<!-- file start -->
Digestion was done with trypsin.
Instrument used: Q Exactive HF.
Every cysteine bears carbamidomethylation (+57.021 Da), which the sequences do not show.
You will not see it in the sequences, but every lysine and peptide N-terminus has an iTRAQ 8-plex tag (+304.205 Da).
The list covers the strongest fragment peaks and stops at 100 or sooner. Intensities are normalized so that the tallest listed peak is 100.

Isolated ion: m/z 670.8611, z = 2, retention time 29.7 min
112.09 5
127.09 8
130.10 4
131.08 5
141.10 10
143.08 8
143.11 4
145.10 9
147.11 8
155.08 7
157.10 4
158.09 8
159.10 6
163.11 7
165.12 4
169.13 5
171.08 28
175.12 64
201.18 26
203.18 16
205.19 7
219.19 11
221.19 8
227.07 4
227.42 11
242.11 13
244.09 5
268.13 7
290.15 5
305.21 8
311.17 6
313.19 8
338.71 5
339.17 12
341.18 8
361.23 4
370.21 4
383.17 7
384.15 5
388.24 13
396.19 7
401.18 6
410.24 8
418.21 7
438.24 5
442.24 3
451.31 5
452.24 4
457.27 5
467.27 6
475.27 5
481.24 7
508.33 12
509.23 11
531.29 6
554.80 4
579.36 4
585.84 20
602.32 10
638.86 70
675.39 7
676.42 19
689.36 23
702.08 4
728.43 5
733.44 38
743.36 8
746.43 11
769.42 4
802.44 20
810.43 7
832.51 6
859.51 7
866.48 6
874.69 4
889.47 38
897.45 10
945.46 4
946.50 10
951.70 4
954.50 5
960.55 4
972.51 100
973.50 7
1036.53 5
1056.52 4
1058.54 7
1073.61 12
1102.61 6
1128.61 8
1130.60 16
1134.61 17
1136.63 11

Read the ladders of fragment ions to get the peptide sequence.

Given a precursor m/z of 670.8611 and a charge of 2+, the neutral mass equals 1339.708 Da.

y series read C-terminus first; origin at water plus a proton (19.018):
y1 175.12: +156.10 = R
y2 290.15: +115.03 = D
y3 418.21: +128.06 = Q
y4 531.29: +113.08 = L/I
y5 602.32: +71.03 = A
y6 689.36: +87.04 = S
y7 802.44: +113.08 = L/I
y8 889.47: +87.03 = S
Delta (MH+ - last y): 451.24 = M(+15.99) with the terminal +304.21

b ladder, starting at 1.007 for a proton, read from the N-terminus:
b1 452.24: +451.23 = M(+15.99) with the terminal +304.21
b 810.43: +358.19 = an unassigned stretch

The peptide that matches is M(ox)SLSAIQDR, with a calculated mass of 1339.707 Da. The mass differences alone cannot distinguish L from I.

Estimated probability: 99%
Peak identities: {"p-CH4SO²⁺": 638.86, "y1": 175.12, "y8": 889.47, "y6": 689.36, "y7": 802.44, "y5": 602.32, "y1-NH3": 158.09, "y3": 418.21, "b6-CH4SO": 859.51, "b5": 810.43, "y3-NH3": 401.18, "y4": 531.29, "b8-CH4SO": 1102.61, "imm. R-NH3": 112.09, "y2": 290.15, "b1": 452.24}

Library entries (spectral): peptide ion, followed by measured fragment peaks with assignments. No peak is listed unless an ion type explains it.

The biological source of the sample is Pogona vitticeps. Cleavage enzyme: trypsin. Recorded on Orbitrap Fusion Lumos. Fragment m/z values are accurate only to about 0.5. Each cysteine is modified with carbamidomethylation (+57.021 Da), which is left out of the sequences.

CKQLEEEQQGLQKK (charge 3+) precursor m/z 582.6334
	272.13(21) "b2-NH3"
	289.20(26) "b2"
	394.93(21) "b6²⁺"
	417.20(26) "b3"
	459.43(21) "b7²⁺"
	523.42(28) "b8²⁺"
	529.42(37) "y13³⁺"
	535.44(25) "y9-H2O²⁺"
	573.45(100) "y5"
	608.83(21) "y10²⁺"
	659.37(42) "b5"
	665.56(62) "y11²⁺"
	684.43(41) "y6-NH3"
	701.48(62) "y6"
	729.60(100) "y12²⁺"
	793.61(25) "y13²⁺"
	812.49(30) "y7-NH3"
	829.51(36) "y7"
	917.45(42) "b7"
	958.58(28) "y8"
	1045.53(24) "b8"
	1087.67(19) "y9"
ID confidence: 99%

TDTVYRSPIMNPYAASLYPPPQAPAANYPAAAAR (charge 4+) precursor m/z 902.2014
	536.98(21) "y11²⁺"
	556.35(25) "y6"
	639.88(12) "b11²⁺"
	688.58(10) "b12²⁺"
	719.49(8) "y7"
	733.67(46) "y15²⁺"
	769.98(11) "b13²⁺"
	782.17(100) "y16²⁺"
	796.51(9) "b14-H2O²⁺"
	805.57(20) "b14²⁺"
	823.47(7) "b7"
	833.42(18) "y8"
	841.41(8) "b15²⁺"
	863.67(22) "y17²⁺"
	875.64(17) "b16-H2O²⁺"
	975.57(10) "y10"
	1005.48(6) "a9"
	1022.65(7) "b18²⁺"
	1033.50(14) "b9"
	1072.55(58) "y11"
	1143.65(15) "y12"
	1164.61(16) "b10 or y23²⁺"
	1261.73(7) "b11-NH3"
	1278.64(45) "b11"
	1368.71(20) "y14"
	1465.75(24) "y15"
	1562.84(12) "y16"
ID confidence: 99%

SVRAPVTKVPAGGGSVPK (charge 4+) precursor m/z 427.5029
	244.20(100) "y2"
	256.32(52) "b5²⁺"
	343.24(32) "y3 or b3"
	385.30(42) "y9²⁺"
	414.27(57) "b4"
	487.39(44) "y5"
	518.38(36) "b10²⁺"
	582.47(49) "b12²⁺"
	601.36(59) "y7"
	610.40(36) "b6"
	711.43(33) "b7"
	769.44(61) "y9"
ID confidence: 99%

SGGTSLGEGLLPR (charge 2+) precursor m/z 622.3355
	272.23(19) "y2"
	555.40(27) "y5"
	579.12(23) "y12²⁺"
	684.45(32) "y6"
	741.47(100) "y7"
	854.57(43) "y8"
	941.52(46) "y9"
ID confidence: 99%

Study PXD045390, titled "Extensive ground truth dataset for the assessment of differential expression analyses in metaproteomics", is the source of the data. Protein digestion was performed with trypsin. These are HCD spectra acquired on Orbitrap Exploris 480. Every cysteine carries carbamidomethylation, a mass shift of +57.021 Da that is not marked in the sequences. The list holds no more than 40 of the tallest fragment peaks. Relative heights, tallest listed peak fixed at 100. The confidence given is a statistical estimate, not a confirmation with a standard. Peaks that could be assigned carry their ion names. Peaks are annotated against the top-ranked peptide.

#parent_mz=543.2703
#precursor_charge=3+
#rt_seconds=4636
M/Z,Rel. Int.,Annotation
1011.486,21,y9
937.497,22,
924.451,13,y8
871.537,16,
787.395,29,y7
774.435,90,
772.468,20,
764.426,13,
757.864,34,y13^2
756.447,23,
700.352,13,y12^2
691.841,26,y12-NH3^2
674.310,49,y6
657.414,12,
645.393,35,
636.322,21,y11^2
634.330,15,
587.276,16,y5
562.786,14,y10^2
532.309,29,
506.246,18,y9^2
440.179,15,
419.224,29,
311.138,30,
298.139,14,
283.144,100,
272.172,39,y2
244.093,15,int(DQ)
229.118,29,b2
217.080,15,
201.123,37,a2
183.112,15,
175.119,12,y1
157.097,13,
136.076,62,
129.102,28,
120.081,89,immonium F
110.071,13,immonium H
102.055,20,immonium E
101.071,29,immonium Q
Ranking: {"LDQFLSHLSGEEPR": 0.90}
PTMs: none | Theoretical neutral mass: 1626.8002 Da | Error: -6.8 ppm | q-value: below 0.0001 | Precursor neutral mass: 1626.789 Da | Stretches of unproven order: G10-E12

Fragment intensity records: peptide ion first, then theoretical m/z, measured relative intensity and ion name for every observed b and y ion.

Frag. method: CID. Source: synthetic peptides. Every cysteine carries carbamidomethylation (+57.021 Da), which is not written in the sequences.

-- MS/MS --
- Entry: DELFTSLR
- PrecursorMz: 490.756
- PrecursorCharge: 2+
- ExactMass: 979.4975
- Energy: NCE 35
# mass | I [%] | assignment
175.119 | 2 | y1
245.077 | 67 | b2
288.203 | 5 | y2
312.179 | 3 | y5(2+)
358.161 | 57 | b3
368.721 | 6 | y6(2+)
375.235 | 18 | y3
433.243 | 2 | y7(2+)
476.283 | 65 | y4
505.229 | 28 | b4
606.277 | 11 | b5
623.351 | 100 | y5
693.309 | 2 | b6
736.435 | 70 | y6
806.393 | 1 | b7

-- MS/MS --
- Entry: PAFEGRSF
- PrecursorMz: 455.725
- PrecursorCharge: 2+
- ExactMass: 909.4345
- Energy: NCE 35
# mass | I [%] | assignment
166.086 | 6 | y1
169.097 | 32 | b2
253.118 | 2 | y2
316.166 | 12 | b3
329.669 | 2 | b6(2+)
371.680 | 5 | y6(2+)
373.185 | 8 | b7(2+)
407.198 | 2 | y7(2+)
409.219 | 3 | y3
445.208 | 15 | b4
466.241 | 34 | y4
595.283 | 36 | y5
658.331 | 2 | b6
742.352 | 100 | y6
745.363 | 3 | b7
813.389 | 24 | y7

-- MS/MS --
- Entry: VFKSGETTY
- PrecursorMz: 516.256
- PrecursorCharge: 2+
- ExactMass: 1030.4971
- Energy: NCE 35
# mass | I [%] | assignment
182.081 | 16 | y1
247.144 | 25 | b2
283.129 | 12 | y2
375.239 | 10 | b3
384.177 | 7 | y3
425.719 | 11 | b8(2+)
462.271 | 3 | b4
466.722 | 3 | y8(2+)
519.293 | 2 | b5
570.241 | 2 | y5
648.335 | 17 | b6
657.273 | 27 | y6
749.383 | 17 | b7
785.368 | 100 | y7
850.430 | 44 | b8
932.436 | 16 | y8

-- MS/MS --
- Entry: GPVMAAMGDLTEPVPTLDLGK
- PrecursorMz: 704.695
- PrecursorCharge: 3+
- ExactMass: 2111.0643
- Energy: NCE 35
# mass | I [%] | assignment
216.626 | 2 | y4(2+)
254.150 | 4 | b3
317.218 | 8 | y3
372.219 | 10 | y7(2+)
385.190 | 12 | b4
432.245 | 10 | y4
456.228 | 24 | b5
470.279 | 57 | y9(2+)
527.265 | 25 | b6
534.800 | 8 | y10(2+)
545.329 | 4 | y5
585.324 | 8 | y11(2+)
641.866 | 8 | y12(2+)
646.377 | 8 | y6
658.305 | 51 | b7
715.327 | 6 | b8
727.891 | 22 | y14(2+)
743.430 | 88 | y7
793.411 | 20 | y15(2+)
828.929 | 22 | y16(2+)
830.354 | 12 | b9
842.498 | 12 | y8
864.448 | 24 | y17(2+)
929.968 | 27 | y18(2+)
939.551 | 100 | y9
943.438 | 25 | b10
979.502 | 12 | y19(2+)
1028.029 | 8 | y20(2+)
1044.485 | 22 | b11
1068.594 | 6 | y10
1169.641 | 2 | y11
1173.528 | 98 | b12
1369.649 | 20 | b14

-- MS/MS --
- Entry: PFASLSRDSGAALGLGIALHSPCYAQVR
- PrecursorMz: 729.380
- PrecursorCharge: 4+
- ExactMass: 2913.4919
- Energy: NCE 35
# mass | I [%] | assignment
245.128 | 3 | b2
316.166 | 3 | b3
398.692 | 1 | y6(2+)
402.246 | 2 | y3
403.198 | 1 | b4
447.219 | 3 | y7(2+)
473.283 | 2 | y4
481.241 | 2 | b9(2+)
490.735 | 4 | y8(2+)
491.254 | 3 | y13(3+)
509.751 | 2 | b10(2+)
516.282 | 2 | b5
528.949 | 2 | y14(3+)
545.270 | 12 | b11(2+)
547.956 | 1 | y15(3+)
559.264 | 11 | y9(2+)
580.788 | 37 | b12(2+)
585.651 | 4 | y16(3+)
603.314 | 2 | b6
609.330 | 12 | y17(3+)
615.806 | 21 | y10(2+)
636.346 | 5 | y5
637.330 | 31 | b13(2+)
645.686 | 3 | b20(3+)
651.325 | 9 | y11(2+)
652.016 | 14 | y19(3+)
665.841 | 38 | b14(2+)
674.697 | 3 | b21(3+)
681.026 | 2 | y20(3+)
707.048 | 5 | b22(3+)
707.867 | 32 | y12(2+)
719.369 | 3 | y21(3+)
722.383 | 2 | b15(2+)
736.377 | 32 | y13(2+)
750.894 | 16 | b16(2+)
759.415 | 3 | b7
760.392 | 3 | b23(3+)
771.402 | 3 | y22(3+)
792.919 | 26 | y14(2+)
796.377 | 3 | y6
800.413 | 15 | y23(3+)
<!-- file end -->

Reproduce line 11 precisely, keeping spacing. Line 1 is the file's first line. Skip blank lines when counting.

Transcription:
141.10 10